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Sheldon and Parliament

  • Victor D. Sutch
Chapter
Part of the Archives Internationales D’Histoire des Idees / International Archives of the History of Ideas book series (ARCH)

Abstract

Sheldon’s success in protecting the Church’s monopoly against the king and that segment of the court and gentry who favored a lower, more comprehensive religious arrangement did not come easy. It could only have been achieved by a leader who was thoroughly familiar with the workings of parliament, in both its houses; who recognized the importance of, and knew how to mold, public opinion; and who was a shrewd, penetrating judge of people and their motives. Sheldon possessed all of these characteristics, plus an absolute dedication to the Church’s cause. This latter attribute permitted the archbishop a certain latitude in his selection of means — as long as the end was properly served — and resulted also in a ceaseless vigilance when it came to legislation, or any other action, which might affect his beloved Church of England.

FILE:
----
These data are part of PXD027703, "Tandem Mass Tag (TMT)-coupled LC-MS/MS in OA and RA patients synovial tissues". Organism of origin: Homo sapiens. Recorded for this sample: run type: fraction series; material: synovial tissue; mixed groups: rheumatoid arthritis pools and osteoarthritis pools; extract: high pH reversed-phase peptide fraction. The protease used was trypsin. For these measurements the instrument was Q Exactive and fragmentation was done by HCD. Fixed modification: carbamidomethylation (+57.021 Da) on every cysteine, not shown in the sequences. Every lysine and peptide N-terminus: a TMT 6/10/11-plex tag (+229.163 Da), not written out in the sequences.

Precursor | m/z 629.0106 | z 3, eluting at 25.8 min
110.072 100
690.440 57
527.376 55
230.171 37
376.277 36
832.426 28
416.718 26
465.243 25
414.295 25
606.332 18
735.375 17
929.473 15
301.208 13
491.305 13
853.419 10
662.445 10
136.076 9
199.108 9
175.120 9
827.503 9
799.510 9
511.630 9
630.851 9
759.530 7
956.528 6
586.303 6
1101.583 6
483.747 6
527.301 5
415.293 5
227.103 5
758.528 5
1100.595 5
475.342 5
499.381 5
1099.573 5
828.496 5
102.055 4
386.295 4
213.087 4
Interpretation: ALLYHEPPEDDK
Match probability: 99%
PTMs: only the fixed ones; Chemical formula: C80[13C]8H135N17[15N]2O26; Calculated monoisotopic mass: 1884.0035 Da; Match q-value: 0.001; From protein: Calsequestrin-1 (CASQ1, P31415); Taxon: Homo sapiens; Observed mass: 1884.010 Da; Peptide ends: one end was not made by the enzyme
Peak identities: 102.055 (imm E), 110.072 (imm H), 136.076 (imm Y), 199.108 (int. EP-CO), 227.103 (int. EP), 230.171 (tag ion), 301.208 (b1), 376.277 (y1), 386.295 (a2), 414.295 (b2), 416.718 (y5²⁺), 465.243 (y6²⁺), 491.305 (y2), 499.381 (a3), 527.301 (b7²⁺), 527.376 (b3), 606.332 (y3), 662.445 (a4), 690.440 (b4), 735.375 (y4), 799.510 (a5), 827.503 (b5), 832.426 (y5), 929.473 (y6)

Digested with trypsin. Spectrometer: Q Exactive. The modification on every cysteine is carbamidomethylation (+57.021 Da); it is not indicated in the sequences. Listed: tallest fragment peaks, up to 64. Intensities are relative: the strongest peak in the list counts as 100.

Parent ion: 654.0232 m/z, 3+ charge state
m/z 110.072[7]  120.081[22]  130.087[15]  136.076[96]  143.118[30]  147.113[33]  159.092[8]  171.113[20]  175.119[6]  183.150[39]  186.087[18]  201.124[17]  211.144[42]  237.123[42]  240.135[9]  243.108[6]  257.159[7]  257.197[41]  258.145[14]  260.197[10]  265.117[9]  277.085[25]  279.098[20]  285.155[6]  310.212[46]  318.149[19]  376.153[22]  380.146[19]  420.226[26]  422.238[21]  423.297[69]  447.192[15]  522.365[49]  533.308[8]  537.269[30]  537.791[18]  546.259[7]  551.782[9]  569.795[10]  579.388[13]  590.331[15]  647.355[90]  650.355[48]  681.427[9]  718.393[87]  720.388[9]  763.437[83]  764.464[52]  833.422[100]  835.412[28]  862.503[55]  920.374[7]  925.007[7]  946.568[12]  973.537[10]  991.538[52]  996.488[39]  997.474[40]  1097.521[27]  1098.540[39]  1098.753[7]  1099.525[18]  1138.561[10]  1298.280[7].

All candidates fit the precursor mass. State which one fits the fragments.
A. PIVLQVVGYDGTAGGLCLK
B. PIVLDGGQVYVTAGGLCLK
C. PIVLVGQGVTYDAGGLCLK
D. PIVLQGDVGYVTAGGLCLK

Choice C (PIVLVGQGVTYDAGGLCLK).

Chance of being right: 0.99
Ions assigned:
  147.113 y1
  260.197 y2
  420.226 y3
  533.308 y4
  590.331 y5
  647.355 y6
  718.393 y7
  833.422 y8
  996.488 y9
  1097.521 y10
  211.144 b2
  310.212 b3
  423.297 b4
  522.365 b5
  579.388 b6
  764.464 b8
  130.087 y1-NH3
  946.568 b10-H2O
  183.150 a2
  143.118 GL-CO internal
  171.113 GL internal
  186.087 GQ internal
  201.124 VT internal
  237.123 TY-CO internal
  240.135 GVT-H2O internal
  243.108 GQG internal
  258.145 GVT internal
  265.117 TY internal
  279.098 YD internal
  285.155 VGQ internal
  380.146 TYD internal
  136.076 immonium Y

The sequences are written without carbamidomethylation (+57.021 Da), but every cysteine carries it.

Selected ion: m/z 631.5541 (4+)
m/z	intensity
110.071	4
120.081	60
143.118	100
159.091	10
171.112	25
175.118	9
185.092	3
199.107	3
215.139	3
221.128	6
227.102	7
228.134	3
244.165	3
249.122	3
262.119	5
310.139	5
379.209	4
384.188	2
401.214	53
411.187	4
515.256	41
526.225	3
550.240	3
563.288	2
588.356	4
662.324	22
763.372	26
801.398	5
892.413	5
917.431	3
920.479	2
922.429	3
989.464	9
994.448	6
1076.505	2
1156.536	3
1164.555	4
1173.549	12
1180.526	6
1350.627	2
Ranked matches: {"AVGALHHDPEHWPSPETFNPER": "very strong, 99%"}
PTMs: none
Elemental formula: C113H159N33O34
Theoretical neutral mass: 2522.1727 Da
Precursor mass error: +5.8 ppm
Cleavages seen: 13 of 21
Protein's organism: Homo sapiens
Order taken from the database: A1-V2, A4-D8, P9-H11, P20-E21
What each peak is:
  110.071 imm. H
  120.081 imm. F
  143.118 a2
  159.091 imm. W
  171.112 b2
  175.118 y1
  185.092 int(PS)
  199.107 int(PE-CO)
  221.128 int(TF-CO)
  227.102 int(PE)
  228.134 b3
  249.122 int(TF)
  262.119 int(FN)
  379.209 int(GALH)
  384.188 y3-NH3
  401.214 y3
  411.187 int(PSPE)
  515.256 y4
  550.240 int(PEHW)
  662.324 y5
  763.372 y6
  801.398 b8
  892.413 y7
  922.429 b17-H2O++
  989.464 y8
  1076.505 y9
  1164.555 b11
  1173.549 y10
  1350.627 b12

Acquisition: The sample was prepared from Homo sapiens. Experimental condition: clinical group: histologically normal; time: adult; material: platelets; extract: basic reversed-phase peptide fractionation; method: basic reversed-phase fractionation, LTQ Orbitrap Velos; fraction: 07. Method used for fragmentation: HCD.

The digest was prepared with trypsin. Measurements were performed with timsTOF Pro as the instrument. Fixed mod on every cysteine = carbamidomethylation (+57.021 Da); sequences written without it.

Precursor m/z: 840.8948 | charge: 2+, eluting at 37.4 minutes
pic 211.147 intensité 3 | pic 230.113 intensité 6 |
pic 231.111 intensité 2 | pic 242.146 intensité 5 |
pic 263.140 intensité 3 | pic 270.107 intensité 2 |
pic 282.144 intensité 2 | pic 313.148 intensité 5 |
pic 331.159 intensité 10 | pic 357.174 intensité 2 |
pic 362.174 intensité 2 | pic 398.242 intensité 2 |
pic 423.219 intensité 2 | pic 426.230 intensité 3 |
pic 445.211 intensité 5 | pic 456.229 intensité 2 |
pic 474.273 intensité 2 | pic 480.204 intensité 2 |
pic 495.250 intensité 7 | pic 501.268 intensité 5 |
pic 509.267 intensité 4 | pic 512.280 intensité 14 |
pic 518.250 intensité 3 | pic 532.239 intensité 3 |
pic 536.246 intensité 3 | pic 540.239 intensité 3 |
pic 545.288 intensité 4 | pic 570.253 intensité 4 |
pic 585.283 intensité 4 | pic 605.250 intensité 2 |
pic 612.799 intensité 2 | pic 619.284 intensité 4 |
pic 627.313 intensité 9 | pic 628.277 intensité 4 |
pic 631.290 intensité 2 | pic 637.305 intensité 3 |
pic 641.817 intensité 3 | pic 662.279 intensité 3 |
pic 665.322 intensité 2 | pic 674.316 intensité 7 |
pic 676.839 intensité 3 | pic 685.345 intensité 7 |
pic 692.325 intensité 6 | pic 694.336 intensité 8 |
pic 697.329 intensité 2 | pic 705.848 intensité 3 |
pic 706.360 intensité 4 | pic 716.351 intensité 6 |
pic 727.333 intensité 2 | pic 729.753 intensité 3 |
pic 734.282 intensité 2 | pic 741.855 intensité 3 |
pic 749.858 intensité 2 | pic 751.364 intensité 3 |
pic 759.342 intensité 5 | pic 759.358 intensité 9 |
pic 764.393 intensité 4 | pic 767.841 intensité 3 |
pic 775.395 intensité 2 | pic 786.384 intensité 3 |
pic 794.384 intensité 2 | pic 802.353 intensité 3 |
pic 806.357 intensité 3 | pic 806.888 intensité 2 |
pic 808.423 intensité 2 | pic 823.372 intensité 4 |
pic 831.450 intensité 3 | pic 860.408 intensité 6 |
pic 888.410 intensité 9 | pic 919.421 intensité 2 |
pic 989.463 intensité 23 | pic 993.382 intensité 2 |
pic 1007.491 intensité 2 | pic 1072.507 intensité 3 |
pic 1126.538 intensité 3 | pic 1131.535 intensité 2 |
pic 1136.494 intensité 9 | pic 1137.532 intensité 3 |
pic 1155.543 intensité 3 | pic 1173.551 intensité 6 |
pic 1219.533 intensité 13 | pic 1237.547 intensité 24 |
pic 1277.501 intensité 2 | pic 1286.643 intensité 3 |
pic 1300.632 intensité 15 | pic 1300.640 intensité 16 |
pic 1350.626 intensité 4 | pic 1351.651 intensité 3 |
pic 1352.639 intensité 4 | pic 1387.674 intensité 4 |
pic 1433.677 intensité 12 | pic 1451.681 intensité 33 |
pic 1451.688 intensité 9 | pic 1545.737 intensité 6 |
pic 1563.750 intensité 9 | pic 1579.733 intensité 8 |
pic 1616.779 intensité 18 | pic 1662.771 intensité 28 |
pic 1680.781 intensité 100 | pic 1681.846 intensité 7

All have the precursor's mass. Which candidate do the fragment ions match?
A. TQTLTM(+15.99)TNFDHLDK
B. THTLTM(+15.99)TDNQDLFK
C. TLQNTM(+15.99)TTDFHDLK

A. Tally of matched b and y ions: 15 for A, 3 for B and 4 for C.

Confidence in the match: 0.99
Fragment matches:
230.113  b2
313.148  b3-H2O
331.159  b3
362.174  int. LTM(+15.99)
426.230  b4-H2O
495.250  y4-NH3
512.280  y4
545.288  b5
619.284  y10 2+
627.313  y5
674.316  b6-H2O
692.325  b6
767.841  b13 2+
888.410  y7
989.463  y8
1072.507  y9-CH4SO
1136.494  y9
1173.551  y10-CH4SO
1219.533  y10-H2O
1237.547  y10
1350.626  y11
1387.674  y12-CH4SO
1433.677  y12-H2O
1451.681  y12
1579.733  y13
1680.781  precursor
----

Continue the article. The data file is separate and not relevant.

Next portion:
Keywords

Lower House Religious Matter Legislative Session Irish Cattle Fall Illness 
These keywords were added by machine and not by the authors. This process is experimental and the keywords may be updated as the learning algorithm improves.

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References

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Copyright information

© Springer Science+Business Media Dordrecht 1973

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  • Victor D. Sutch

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